CONTINENTAL WIND PATTERNS ASSOCIATED WITH COLORADO ALPINE DUST DEPOSITION: AN APPLICATION OF THE BLM/USFS RAWS NETWORK

by: Morgan Phillips, Nolan Doesken

Volume 2011, No. 2, 21 Jun 2011

The winter and early spring of 2008-2009 brought an unusually high number of alpine dust deposition events to the Rocky Mountains of Colorado. The greatest dust accumulations were observed in the San Juan Mountains of southwestern Colorado. Significant dust accumulation was even observed along the Continental Divide in northern Colorado. The primary source for this dust has previously been identified as the Colorado Plateau. Analysis using the Hybrid Single Particle Lagrangian Integrated Trajectory (HYSPLIT) atmospheric trajectory model along with satellite imagery showed that dust from the 2009 events also originated from the Colorado Plateau, especially from areas in and around northeastern Arizona that were experiencing abnormally dry conditions that spring.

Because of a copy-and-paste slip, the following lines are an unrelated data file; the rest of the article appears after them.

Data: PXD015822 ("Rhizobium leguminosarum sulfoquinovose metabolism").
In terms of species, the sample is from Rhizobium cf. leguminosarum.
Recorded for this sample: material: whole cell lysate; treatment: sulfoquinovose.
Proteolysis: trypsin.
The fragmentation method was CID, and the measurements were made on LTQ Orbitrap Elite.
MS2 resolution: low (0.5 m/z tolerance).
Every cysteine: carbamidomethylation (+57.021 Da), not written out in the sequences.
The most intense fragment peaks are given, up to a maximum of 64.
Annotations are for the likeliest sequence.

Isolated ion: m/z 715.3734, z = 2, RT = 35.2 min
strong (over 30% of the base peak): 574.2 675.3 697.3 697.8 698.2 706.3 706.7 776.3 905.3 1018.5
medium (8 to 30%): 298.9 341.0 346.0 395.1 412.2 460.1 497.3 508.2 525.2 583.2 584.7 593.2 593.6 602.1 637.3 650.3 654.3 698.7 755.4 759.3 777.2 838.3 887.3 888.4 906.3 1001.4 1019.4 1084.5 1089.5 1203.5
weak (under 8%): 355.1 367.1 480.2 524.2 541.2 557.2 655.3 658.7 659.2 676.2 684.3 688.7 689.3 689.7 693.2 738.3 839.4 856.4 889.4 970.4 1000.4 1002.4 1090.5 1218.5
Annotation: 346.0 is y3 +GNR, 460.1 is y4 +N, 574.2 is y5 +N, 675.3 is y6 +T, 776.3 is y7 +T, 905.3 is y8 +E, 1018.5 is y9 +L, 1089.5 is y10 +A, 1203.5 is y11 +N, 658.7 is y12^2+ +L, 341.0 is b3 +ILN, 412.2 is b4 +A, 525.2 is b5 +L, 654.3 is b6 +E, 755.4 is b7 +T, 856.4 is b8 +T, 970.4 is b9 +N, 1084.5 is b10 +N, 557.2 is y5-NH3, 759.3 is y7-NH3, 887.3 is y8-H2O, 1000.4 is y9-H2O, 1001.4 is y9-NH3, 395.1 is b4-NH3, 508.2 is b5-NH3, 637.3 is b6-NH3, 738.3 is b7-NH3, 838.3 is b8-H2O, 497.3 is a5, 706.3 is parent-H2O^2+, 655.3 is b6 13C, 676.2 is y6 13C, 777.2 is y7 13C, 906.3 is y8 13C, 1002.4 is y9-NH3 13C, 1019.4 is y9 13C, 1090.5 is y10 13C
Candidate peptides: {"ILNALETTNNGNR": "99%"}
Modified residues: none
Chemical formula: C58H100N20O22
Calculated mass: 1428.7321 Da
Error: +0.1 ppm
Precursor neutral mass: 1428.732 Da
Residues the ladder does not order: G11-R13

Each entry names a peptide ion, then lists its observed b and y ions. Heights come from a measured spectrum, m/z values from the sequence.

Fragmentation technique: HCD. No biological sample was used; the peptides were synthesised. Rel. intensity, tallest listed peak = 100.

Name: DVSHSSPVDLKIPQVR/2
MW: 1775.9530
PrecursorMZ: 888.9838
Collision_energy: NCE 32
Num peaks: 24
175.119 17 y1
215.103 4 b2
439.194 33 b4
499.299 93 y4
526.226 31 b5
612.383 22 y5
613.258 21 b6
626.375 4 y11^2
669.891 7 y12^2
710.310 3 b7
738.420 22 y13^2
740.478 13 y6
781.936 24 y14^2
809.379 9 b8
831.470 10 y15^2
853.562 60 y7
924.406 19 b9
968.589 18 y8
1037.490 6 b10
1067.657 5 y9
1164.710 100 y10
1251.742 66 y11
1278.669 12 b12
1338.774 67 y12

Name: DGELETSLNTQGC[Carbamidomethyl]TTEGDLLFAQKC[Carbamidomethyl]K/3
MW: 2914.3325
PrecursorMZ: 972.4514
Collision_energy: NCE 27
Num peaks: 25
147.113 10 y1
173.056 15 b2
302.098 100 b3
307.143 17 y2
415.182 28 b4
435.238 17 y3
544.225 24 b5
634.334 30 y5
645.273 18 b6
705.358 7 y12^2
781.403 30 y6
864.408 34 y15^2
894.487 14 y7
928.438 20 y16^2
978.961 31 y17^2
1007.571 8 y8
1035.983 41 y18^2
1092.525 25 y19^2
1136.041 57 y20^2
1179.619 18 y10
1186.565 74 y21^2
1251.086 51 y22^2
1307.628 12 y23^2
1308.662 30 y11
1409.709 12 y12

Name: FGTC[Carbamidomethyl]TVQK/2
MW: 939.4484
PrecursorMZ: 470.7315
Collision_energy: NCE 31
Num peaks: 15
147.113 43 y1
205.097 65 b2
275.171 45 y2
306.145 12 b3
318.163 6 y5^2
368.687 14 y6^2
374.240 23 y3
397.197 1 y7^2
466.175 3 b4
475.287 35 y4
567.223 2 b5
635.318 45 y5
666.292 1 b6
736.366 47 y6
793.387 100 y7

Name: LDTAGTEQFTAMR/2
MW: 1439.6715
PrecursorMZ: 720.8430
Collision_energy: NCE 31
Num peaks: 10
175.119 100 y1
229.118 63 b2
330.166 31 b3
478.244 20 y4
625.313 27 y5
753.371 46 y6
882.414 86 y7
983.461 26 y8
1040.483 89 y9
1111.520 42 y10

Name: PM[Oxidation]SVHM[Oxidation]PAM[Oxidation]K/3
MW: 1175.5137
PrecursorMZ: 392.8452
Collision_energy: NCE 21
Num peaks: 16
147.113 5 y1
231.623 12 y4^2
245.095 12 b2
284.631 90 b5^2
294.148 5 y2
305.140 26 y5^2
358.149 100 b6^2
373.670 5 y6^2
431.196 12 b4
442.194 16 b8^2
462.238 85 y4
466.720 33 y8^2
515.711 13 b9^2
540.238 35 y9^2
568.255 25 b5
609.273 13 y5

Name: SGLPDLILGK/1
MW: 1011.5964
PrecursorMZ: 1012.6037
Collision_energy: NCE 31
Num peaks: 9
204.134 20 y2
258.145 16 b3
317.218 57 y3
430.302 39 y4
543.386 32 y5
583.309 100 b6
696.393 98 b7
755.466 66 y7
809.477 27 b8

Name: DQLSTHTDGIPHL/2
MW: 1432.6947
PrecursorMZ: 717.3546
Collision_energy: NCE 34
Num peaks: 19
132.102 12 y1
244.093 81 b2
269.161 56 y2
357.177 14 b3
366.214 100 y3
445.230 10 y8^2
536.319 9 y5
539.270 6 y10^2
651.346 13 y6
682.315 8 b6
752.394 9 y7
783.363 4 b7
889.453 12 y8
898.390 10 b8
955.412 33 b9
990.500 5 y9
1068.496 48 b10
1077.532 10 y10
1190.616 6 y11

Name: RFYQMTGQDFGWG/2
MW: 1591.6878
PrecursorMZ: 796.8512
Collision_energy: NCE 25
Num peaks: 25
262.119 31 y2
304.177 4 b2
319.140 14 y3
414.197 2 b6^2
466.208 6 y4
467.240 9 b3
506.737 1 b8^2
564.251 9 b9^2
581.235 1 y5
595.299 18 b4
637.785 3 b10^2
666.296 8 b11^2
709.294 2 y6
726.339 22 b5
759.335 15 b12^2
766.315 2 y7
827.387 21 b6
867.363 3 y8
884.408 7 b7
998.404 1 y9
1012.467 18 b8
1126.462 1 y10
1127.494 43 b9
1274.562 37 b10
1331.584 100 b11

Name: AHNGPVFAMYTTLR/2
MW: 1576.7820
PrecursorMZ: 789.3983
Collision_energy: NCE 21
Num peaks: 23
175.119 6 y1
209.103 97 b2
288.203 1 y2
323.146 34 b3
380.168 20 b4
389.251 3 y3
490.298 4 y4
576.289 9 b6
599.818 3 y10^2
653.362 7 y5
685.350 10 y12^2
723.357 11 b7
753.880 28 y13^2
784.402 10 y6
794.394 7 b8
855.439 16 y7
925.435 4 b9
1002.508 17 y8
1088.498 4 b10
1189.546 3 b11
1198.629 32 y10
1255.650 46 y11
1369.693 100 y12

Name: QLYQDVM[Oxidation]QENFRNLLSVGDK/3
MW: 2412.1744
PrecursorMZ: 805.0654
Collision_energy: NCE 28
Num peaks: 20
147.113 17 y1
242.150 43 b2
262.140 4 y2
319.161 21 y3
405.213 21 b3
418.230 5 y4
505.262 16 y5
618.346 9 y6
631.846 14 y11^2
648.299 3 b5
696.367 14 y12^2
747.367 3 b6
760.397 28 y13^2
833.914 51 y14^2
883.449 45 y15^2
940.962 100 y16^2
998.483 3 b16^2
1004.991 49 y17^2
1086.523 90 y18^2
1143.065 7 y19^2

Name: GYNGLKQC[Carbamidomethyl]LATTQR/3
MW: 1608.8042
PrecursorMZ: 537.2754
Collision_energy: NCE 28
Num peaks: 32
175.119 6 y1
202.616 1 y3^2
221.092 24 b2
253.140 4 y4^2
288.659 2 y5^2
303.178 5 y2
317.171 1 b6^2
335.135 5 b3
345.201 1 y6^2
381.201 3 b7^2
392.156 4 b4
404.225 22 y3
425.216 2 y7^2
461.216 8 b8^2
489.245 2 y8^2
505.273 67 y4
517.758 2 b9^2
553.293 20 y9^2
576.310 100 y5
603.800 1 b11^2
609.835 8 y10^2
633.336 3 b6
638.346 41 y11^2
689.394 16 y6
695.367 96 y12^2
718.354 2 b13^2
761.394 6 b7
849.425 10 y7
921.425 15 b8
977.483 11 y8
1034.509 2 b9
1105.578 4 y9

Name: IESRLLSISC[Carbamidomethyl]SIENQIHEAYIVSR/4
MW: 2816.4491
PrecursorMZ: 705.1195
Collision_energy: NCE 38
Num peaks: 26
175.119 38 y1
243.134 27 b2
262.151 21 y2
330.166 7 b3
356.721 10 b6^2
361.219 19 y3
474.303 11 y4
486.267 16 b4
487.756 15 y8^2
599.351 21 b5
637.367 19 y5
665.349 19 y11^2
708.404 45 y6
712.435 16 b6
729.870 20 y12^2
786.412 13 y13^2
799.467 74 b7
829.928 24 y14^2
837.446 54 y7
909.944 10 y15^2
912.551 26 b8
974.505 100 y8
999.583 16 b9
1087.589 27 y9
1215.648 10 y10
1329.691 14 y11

The study utilized data from the BLM/USFS Remote Automated Weather Station (RAWS) network in the southwestern U.S. to identify periods of high winds corresponding to documented Colorado dust events.The RAWS database, once considered to be brief and unsuitable as a climate resource, is quickly approaching 30 years of record and provides a valuable resource for application to various climate questions. Analysis of wind data from these RAWS sites during known dust events show that a minimum threshold wind velocity exists before dust storm generation occurs, and that this threshold velocity occurs from a southwesterly direction. Threshold velocity for the daily mean speed was found to be 15 mph and 44 mph for daily maximum gusts. Wind speeds for the study region were then evaluated for the period January through April for the past 20 years in an attempt to quantify and compare both mean daily wind speed and maximum daily wind gusts on a seasonal basis. A linear regression analysis showed correlation between the Southern Oscillation Index (SOI) and the frequency of these types of high wind periods in the RAWS database, particularly during winter months. This correlation was determined to be 0.46 for daily mean wind speeds and 0.56 for maximum daily wind gusts during the months of December through April. The correlation between periods of high winds and the SOI extends through the 20 years of wind data available for these weather stations.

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